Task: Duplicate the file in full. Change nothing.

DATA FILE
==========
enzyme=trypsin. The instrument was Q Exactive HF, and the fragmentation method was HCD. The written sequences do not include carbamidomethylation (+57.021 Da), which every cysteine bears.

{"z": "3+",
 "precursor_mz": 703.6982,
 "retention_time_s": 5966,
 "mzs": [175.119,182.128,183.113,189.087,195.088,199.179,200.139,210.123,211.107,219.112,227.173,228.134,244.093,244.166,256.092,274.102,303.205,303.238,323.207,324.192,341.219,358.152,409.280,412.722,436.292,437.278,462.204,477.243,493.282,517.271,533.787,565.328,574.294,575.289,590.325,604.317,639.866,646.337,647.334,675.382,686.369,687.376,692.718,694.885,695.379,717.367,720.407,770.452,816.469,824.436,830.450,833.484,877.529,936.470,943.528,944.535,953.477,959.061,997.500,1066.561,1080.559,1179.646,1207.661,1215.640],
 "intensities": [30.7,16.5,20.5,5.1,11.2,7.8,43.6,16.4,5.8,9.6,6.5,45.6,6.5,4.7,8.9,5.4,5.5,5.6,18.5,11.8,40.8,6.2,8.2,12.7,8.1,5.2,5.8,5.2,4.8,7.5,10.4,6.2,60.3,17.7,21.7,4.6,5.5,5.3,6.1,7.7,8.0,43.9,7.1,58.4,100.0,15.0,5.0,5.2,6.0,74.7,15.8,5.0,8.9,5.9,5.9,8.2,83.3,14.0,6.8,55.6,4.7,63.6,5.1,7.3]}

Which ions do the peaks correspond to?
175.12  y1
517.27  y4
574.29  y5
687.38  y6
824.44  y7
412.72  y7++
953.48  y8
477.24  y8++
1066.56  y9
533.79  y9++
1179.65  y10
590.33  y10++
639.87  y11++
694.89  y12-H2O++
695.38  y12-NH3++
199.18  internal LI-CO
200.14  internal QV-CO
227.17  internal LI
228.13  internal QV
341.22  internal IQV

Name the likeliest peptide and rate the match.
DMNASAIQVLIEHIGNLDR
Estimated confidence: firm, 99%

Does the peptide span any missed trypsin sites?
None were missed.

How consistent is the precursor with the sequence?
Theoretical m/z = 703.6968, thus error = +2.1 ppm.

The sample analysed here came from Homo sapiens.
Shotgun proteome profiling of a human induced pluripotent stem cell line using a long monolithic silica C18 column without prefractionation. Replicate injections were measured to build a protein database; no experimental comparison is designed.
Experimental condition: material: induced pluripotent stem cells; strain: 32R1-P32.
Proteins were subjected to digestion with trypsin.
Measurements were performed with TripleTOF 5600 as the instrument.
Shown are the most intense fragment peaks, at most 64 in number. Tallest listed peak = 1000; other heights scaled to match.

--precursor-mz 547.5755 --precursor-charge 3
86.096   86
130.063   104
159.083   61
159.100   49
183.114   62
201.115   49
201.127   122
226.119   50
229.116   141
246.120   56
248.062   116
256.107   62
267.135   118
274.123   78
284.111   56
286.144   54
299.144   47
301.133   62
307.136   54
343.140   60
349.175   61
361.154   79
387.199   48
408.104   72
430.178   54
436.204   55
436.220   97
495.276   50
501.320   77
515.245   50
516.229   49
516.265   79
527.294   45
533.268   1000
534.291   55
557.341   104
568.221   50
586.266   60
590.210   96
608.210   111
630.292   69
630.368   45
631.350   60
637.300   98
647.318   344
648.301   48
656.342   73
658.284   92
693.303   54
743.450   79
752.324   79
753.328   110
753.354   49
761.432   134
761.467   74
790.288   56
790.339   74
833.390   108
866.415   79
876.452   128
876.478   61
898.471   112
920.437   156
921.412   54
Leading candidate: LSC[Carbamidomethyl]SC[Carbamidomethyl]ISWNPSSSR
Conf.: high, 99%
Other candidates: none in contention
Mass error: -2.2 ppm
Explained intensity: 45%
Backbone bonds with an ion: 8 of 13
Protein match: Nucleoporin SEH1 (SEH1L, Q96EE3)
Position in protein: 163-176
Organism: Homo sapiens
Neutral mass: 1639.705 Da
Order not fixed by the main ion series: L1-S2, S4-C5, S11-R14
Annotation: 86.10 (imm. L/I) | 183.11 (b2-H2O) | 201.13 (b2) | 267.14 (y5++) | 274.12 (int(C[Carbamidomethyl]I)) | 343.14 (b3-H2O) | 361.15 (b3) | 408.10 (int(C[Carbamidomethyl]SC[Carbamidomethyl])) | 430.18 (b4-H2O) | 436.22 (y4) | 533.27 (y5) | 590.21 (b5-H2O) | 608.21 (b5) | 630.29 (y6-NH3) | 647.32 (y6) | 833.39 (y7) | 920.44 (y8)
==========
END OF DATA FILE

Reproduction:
enzyme=trypsin. The instrument was Q Exactive HF, and the fragmentation method was HCD. The written sequences do not include carbamidomethylation (+57.021 Da), which every cysteine bears.

{"z": "3+",
 "precursor_mz": 703.6982,
 "retention_time_s": 5966,
 "mzs": [175.119,182.128,183.113,189.087,195.088,199.179,200.139,210.123,211.107,219.112,227.173,228.134,244.093,244.166,256.092,274.102,303.205,303.238,323.207,324.192,341.219,358.152,409.280,412.722,436.292,437.278,462.204,477.243,493.282,517.271,533.787,565.328,574.294,575.289,590.325,604.317,639.866,646.337,647.334,675.382,686.369,687.376,692.718,694.885,695.379,717.367,720.407,770.452,816.469,824.436,830.450,833.484,877.529,936.470,943.528,944.535,953.477,959.061,997.500,1066.561,1080.559,1179.646,1207.661,1215.640],
 "intensities": [30.7,16.5,20.5,5.1,11.2,7.8,43.6,16.4,5.8,9.6,6.5,45.6,6.5,4.7,8.9,5.4,5.5,5.6,18.5,11.8,40.8,6.2,8.2,12.7,8.1,5.2,5.8,5.2,4.8,7.5,10.4,6.2,60.3,17.7,21.7,4.6,5.5,5.3,6.1,7.7,8.0,43.9,7.1,58.4,100.0,15.0,5.0,5.2,6.0,74.7,15.8,5.0,8.9,5.9,5.9,8.2,83.3,14.0,6.8,55.6,4.7,63.6,5.1,7.3]}

Which ions do the peaks correspond to?
175.12  y1
517.27  y4
574.29  y5
687.38  y6
824.44  y7
412.72  y7++
953.48  y8
477.24  y8++
1066.56  y9
533.79  y9++
1179.65  y10
590.33  y10++
639.87  y11++
694.89  y12-H2O++
695.38  y12-NH3++
199.18  internal LI-CO
200.14  internal QV-CO
227.17  internal LI
228.13  internal QV
341.22  internal IQV

Name the likeliest peptide and rate the match.
DMNASAIQVLIEHIGNLDR
Estimated confidence: firm, 99%

Does the peptide span any missed trypsin sites?
None were missed.

How consistent is the precursor with the sequence?
Theoretical m/z = 703.6968, thus error = +2.1 ppm.

The sample analysed here came from Homo sapiens.
Shotgun proteome profiling of a human induced pluripotent stem cell line using a long monolithic silica C18 column without prefractionation. Replicate injections were measured to build a protein database; no experimental comparison is designed.
Experimental condition: material: induced pluripotent stem cells; strain: 32R1-P32.
Proteins were subjected to digestion with trypsin.
Measurements were performed with TripleTOF 5600 as the instrument.
Shown are the most intense fragment peaks, at most 64 in number. Tallest listed peak = 1000; other heights scaled to match.

--precursor-mz 547.5755 --precursor-charge 3
86.096   86
130.063   104
159.083   61
159.100   49
183.114   62
201.115   49
201.127   122
226.119   50
229.116   141
246.120   56
248.062   116
256.107   62
267.135   118
274.123   78
284.111   56
286.144   54
299.144   47
301.133   62
307.136   54
343.140   60
349.175   61
361.154   79
387.199   48
408.104   72
430.178   54
436.204   55
436.220   97
495.276   50
501.320   77
515.245   50
516.229   49
516.265   79
527.294   45
533.268   1000
534.291   55
557.341   104
568.221   50
586.266   60
590.210   96
608.210   111
630.292   69
630.368   45
631.350   60
637.300   98
647.318   344
648.301   48
656.342   73
658.284   92
693.303   54
743.450   79
752.324   79
753.328   110
753.354   49
761.432   134
761.467   74
790.288   56
790.339   74
833.390   108
866.415   79
876.452   128
876.478   61
898.471   112
920.437   156
921.412   54
Leading candidate: LSC[Carbamidomethyl]SC[Carbamidomethyl]ISWNPSSSR
Conf.: high, 99%
Other candidates: none in contention
Mass error: -2.2 ppm
Explained intensity: 45%
Backbone bonds with an ion: 8 of 13
Protein match: Nucleoporin SEH1 (SEH1L, Q96EE3)
Position in protein: 163-176
Organism: Homo sapiens
Neutral mass: 1639.705 Da
Order not fixed by the main ion series: L1-S2, S4-C5, S11-R14
Annotation: 86.10 (imm. L/I) | 183.11 (b2-H2O) | 201.13 (b2) | 267.14 (y5++) | 274.12 (int(C[Carbamidomethyl]I)) | 343.14 (b3-H2O) | 361.15 (b3) | 408.10 (int(C[Carbamidomethyl]SC[Carbamidomethyl])) | 430.18 (b4-H2O) | 436.22 (y4) | 533.27 (y5) | 590.21 (b5-H2O) | 608.21 (b5) | 630.29 (y6-NH3) | 647.32 (y6) | 833.39 (y7) | 920.44 (y8)